This week’s post comes from my sweet graduate school mentor. She’s an amazing mom, wise counsel, great cook, and an all-around awesome person. I am blessed to have her in my life in such a real way – and thankful that you get to hear some of her story. Candice Craig, y’all. (:
It donned on me slowly, not all at once, but over the course of about a month. I was an identity thief. I’d like to soften the scandal of that statement by changing it to “identity borrower”, but let’s be honest, shall we? It’s more like theft.
You see, as I look back over the ages of about 13 to 35, I finally see the pattern of choices that leads me to the above conclusion. It all started with my favorite color. For years, it had been purple (but then again, that was my oldest sister’s favorite color….maybe I stole that too!). Then the chain-smoking, hip pastor’s wife, who was in cosmetology school and just seemed so cool to the teenage me, came along, and she loved red. Everything red looked so glamorous on her, especially if she was holding a cigarette (I smoked as a young teenager too…gasp!). I am ashamed and a little embarrassed to admit that I also loved listening to soft rock, especially on Saturday nights when it was all love songs, and the song “Lady in Red” came out during that time. What young teenage girl did not swoon at the thought of a handsome man sweeping her off onto the dance floor in her sexy red gown? But I digress. Before long, I was telling people my favorite color was red.
But my favorite color was just the beginning. I have aspired to be an English teacher, a missionary, a retreat speaker, a counselor, and a spiritual director—not because of any specific calling on my own heart, or out of the passion or personality God had placed in me, but because I knew people who had a significant impact on my life through these roles. I wanted to be like them. I admired them and looked up to them, and to this day I am so thankful for how my life has been shaped by their involvement and influence. But I don’t need to adopt their God-given paths. Thankfully, God has closed each of these doors to me at one time or another, sometimes by my discerning I was on the wrong track, and other times by life circumstances or the decisions of others.
This recent discovery led me to look more deeply at the question of why. I don’t have all the answers to that question right now, but a few came to mind, and at the core of them all was the belief that I was not enough the way I was. I was flawed and awkward. Like the “Island of Misfit Toys,” I believed I was relegated to a category of things that were not made to fit their mold, and so labeled “poorly made” and sent off. I had no hope of being something special in my own way, so I wanted to borrow (to put it nicely again) from the special qualities I saw in others. To me, these women were talented, distinguished, and their lives had significant impacts on those they helped and served. I couldn’t be them, so maybe I could do what they did in hopes of at least appearing to be special or made useful. Part of this logic comes from the culture in which we live, which tends to elevate those in certain positions of leadership and influence as somehow more worthy of God’s love or deserving of accolades. After all, God chose them for these great works, so there must be something innately “better” about them, something I must emulate if I want to be significant as well. So I continued to dream of being in the spotlight, having my name on the cover of a book, being that retreat speaker who could make everyone laugh, cry, and reflect deeply on their lives, going away forever changed by my powerful message. Prestige. Maybe this was the answer or remedy for that painful and raw belief that I wasn’t enough?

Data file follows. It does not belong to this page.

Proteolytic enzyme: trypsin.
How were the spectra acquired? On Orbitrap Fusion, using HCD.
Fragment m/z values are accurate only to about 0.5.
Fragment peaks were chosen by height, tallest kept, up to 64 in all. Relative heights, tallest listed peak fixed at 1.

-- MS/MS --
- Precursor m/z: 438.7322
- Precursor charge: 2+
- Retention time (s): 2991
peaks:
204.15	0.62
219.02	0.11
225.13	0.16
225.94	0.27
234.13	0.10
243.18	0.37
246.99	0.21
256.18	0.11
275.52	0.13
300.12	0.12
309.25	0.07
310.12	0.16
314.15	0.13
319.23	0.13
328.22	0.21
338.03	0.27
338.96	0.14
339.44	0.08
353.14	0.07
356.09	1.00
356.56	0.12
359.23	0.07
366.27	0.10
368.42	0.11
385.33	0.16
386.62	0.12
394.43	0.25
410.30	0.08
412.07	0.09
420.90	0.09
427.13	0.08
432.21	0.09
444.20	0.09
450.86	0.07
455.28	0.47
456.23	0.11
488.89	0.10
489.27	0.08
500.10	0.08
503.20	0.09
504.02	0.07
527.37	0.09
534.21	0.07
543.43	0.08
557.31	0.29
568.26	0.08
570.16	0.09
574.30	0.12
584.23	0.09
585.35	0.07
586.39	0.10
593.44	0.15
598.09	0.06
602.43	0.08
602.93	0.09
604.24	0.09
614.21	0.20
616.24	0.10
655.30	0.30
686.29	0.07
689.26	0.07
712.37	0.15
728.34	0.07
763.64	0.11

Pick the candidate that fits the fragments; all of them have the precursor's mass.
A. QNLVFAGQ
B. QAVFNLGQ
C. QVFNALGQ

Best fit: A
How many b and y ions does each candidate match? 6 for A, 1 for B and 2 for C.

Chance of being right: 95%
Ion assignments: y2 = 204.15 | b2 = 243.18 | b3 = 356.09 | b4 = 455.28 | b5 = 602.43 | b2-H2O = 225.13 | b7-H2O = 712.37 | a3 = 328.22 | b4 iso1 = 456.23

Well, God surprised me this past year with the gradual and yet overwhelmingly powerful realization that I am enough! It came right alongside that sweet experience of His love for me. Not the generic “Smile, God loves you” type of knowledge that usually floats around in the background of our Christian culture, but the deeper knowing. The kind that comes when I have felt His nearness and His personal love for me; when I have believed that His feelings for me are unchangeable and solid, and there’s nothing I did or can do to either earn them or remove them. Right alongside that, this other awareness of my identity; my realidentity. The one He saw at the beginning while I was being formed and said, “It is good”. The one that is now so buried under pretense and striving and masks of false selves I have tried on, that it’s like trying to determine which paint color came first on an old wall with 5 coats of paint. Thankfully, HE knows. And with His help, I will flush it out and “find myself”, and reclaim the un-repeatable “ME” that He desires to use for His purposes in this world. You see, each of us bears the image of God, but no two of us bear His image in exactly the same way. He is that incredibly un-knowable, that it takes billions of people in all of the world to express even a portion of the vastness of who He is. So, the way I am wired and the experiences I have had? They will never be repeated. And what all of it says about God our creator and lover can only be communicated in this way by me—by my life, words, and interactions with others.
Christ lives in me. My life comes from Him. My identity as God’s beloved is secured by my belief in and submission to Him. This is true of all of us who belong to God through faith in Christ Jesus. But it’s not a generic identity. Do you believe that God has a unique way in which He wants to speak His love to the world through you? Do you know without a doubt that you are enough in Christ Jesus? If not, it’s time to start asking yourself some questions. I’ll leave it to you and God to figure out what needs to be asked. As for me, I’m off to explore my true identity and return the ones I’ve…um…borrowed!